The aides, who spoke on condition of anonymity because the details have not yet been released, said the five-year moratorium represented a compromise between desires by banking regulators for a longer time frame of up to seven years and mortgage industry arguments that the freeze should last only one or two years.
Another person familiar with the matter said the rate-freeze plan would apply to borrowers with loans made at the start of 2005 through July 30 of this year with rates that are scheduled to rise between Jan. 1, 2008, and July 31, 2010.
The administration said President Bush will speak on the agreement at the White House on Thursday and the Treasury Department announced that Treasury Secretary Henry Paulson and Housing and Urban Development Secretary Alphonso Jackson would hold a joint news conference Thursday afternoon with mortgage industry officials.
Treasury also announced there would be a technical briefing to explain more of the proposal's details.
Paulson, who has been leading the effort to craft a plan, said on Monday that the program would only be available for owner-occupied homes
-- to ensure the break is not given to real estate speculators.
The plan emerged from talks between Paulson and other banking regulators and banks, mortgage investors and consumer groups trying to address an avalanche of foreclosures feared as an estimated 2 million subprime mortgages reset from lower introductory rates to higher rates.
In many cases, the higher rates will boost monthly payments by as much as 30 percent, making it very difficult for many people to keep current with their loans.
The plan is aimed at homeowners who are making payments on time at lower introductory mortgage rates but cannot afford a higher adjusted rate.
Through October, there were about 1.8 million foreclosure filings nationwide, compared with about 1.3 million in all of 2006, according to Irvine, Calif.-based RealtyTrac Inc. With home loan defaults still rising, the trend is expected to worsen next year.
The plan represents an about-face for Paulson, who until recently had insisted the mortgage crisis could be handled on a case-by-case basis. However, he and other administration officials became convinced the tide of foreclosures threatened by the mortgage resets represented such a severe threat that a more sweeping approach was needed. They opted for a proposal that was along the lines of a plan put forward in October by Sheila Bair, head of the Federal Deposit Insurance Corp.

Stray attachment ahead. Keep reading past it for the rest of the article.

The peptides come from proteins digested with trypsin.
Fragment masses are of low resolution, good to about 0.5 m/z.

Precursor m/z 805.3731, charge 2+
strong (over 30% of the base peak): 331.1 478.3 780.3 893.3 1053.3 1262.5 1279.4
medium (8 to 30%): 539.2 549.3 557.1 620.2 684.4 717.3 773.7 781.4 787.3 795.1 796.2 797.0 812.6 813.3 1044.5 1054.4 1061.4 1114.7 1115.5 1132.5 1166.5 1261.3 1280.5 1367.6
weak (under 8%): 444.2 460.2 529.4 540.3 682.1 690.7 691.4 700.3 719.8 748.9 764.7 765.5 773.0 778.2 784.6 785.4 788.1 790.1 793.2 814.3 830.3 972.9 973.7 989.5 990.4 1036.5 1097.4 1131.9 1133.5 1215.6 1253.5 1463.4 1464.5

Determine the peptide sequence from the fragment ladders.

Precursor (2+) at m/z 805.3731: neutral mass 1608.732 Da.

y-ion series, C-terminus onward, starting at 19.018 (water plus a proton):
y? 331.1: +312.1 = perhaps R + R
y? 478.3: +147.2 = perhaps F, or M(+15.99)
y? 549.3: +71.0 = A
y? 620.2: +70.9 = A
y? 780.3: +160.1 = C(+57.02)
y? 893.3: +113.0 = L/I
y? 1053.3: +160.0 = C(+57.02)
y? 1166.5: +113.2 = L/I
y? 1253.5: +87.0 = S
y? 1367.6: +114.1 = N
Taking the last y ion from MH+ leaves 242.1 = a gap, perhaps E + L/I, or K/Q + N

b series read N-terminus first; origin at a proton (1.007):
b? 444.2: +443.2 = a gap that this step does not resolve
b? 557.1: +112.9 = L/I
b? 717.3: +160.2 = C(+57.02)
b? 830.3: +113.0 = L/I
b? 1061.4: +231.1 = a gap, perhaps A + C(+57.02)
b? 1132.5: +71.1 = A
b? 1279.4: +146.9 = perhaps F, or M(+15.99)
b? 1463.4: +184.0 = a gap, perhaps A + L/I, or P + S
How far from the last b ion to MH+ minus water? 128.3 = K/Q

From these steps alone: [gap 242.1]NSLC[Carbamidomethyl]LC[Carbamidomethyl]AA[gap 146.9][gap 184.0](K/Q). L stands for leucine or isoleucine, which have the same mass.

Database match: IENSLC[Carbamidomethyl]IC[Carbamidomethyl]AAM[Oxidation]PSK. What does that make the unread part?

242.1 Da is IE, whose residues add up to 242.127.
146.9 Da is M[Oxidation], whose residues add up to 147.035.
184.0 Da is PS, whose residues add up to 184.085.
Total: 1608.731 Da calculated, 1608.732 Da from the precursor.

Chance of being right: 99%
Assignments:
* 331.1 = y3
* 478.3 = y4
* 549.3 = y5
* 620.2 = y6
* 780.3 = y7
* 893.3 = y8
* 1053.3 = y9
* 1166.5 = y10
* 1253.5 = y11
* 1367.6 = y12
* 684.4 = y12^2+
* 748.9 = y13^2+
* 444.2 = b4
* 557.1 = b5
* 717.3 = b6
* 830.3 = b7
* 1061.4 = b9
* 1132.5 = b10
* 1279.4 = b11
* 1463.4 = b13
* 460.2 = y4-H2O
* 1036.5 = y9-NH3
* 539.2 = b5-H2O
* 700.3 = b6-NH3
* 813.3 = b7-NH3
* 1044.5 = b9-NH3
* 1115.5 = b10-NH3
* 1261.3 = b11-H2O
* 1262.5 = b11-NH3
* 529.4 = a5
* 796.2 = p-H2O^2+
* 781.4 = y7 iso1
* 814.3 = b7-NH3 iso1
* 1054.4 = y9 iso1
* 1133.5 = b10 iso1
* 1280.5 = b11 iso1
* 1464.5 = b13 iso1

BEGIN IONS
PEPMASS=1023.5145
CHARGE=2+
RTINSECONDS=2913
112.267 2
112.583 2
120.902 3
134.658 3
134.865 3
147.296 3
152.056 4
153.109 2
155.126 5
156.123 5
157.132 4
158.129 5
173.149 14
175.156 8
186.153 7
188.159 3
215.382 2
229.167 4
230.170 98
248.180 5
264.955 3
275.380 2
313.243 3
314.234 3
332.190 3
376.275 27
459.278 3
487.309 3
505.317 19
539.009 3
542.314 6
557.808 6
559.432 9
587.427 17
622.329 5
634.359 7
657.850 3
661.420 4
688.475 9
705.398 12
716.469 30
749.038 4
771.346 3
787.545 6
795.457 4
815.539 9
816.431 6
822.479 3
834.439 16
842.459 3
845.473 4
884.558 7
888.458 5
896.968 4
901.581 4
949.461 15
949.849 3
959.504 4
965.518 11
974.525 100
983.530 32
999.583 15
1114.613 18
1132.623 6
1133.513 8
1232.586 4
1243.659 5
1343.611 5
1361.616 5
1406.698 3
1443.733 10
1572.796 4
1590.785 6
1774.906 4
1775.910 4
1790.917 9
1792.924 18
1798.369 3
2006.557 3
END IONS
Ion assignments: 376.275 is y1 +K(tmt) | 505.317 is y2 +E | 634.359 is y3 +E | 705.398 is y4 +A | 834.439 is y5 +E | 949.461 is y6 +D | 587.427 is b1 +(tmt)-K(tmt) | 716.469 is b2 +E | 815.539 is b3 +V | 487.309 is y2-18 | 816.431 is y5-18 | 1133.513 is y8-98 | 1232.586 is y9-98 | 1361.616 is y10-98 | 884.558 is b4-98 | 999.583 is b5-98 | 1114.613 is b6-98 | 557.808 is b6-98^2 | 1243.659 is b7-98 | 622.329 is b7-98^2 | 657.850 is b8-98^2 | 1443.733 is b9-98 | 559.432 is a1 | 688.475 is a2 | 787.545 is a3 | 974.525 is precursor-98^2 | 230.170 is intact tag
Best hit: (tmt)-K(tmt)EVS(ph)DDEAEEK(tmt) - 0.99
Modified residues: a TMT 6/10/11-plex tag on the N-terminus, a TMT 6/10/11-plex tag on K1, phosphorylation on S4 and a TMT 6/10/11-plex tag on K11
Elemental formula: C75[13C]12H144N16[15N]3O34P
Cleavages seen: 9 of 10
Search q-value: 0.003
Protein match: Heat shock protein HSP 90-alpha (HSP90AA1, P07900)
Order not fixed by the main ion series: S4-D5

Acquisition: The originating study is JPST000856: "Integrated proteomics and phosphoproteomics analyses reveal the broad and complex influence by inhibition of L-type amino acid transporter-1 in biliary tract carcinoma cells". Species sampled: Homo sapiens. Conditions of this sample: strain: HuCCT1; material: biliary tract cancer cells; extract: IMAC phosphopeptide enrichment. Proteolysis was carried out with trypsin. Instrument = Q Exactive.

Paulson and other federal regulators began holding talks with some of the country's biggest mortgage lenders, mortgage service companies, investors who hold mortgage-backed securities and nonprofit groups that provide counseling for at-risk homeowners.
Under the typical subprime loan -- those offered to borrowers with spotty credit histories
-- the rates for the first two years were at levels around 7 percent to 9 percent. But after two years, those rates were scheduled to reset to levels around 9 percent to 11 percent.
[to top of second column]
For a typical $1,200 monthly mortgage payment, the reset could add another $350 to the monthly payment, greatly raising the risks of loan defaults by homeowners struggling with the current payment.
The wave of mortgage foreclosures threatened to make the most severe slump in housing even worse by dumping more foreclosed properties onto an already glutted market, further depressing home prices and shaking consumer confidence.
The deepening housing slump has already roiled financial markets, starting in August, as investors grew increasingly concerned about billions of dollars of losses being suffered by banks, hedge funds and other investors.
The administration plan is designed to deal with the crisis by letting subprime borrowers who are living in their homes and are current on their payments to avoid a costly reset for five years. The hope is that by that time the housing downturn will have stabilized, clearing out the glut of unsold homes and halting the steep slide in prices that is hitting many parts of the country.
With sales and prices once again rising, the expectation is that homeowners will be able to renegotiate their current adjustable rate mortgages into a more affordable fixed-rate plan.
The housing crisis has become an issue in the presidential race with Democrats Hillary Rodham Clinton and John Edwards putting forward their own proposals this week that would go further than the administration.
Clinton said her own proposal that would impose a 90-day moratorium on foreclosures and freeze the rates for five years or until they had been converted to fixed-rate loans was a better approach that would help more people.
"Although the administration is finally giving the foreclosure crisis the attention it deserves, it seems that President Bush is going to give struggling homeowners far less than they need," she said in a statement.
Mark Zandi, chief economist for Moody's Economy.com, called the administration plan a good first step, but said the government eventually will have to go further given the problem's size and the threat to the economy.
"This is the most serious housing downturn we have seen in the post World War II period," Zandi said. "It is a threat to the broader economy. The risks of a recession are very high."
[Associated Press; By MARTIN CRUTSINGER and ALAN ZIBEL]
Associated Press reporters Deb Reichmann and Nedra Pickler contributed to this report.
Copyright 2007 The Associated Press. All rights reserved. This
material may not be published, broadcast, rewritten or